Your ADA kitchen sink should have a minimum of 27” of open space from the floor to the underside of the sink. That space needs to be 8” long from the countertop’s edge before running into any pipes or walls.

Toes stick out even more, so you’ll need a minimum of 9” of clear space from the floor that runs at least 17” from the edge of the counter before hitting any obstacles.

All of this space needs to be at least 30” wide.

Areas under the sink or counter - where you’ve included knee and toe clearance - need to be safe.

That means Insulating pipes to prevent burns, and covering up anything sharp or abrasive that could cut or scrape their legs.

Remember that some wheelchair users may not have full feeling in their lower limbs. So small cuts may go unnoticed and cause serious infections.

3.1.4 Basin Depth and Configuration

Since the sink must be 34” off the floor, and have 27” inches of open space underneath, a standard basin won’t work.

Most kitchen sink basins are 10” deep. But your ADA kitchen sink can only be 5.5” deep if it’s an undermount design or 7” deep maximum for top mount options.

The drain also poses a problem. If you install a standard drain that runs straight down, it won’t leave enough knee clearance. So you’ll need an offset drain with a pipe that runs toward the back or side to leave the space under your ADA sink open.

These requirements are why you need a manufacturer or distributor that makes specialized ADA compliant kitchen sinks. So you can rest easy and know your kitchen sink fits all the standards and leaves nothing to chance!

3.2 ADA-Compliant Kitchen Faucets

Once you have your basin ready to go, you’ll need a faucet to match.

Here’s what to look for in an ADA kitchen faucet:

  • Easy to turn on and off with one hand.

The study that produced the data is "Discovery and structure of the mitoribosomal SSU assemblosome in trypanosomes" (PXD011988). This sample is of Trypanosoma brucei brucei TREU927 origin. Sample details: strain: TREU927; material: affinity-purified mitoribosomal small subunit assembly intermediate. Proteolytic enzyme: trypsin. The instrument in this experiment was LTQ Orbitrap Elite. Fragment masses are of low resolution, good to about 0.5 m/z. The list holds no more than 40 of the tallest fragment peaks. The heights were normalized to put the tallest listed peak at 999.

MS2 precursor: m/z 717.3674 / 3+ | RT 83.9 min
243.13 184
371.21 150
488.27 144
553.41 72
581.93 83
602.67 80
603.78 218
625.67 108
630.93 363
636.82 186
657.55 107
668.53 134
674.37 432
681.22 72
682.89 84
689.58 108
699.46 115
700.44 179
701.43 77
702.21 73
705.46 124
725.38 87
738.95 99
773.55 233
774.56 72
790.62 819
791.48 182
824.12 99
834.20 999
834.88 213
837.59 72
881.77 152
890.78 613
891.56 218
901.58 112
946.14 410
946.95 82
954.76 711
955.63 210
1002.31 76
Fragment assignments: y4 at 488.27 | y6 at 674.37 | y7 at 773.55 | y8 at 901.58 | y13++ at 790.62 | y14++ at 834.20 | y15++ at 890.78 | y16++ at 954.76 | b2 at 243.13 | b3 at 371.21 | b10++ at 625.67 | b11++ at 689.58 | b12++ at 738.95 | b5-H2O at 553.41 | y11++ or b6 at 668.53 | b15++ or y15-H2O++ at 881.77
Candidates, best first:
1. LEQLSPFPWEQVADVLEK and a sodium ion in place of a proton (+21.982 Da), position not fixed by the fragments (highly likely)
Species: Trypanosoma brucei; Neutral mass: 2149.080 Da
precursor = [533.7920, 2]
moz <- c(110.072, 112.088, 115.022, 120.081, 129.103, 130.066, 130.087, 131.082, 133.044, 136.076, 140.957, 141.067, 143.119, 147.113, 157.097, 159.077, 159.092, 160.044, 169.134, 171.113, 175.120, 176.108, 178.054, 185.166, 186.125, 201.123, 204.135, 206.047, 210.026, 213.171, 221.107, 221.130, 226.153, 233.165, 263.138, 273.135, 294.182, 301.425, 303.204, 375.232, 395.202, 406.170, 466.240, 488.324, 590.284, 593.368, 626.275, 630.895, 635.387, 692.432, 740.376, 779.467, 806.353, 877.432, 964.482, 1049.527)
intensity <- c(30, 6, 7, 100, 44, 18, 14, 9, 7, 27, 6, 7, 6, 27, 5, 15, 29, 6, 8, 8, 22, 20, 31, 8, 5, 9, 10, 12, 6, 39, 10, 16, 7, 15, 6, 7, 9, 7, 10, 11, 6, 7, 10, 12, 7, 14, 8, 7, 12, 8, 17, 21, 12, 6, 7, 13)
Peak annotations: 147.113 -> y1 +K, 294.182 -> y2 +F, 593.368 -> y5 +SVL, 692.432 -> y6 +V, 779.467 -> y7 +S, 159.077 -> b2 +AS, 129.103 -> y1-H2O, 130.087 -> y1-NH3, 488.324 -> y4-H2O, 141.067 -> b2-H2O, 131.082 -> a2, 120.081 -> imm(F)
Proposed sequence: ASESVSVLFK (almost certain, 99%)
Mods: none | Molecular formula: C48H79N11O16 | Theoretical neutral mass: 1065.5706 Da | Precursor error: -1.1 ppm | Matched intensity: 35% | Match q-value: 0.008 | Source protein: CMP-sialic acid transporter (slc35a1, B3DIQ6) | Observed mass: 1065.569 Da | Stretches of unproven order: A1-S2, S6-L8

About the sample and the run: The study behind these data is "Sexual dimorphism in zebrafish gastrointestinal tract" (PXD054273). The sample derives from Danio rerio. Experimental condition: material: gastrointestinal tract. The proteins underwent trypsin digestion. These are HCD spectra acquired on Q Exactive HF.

• Control doesn’t require gripping, pinching, or twisting the wrist.
  • Can be turned on and off using less than 5 lb of force.

Good designs for an ADA faucet have a single, lever-style handle.

3.2.1 Added Features That Enhance Accessibility

These aren’t strictly necessary for your sink to be ADA-compliant, but they’re great to have if you have the budget.

  • Touchless or touch-activated controls.
  • Pull-out or pull-down sprayers.
  • Pivoting or rotating spout that can be easily moved aside to allow for large objects to be moved in and out of the sink.
  • Ceramic disc valves make faucets easy to turn on and off with minimal force.

Next let’s look at specifications for how to organize space in an ADA-compliant kitchen design.

Chapter 4. Setting Up the Space: ADA-Compliance for Kitchen Counters, Cabinets, and Workspaces

The ADA guidelines are also very specific about the open space between fixed objects like cabinets and countertops.

4.1 Design Must Leave Space for Mobility Aids

Your ADA kitchen design needs to be laid out with plenty of space for people who use mobility aids to move, turn around, and pull in and out of work spaces.

4.1.2 Pass-Through Kitchens

Image source:https://www.ada-compliance.com/ada-compliance/804-kitchens-and-kitchenettes

To be ADA-compliant, pass-through kitchens need at least 40” of clearance between any fixed objects like countertops or cabinets. That doesn’t include hardware like drawer handles that might stick out a bit.

Residents should be able to enter a pass-through kitchen from both sides.

A person who uses a wheelchair or walker must be able to move all the way through and into a larger open space to have room to turn around.

4.1.3 U-Shaped Kitchens

Image source:https://www.ada-compliance.com/ada-compliance/804-kitchens-and-kitchenettes

Because U-shaped kitchens don’t have an outlet at both ends, it needs to be big enough to allow a mobility aid to completely turn around within the space.

ADA regulations call for at least 60” of open space between any cabinets or counters in a U-shaped kitchen.

4.1.4 Work Spaces

Work spaces in a kitchen include your ADA kitchen sink and all appliances.

The guidelines call for at least 48” by 30” of ground space to approach any element. That approach can be forward or parallel to the element (workspace or appliance).

The knee and toe clearance under an ADA sink, countertop, or other appliance can count as part of this clear floor space.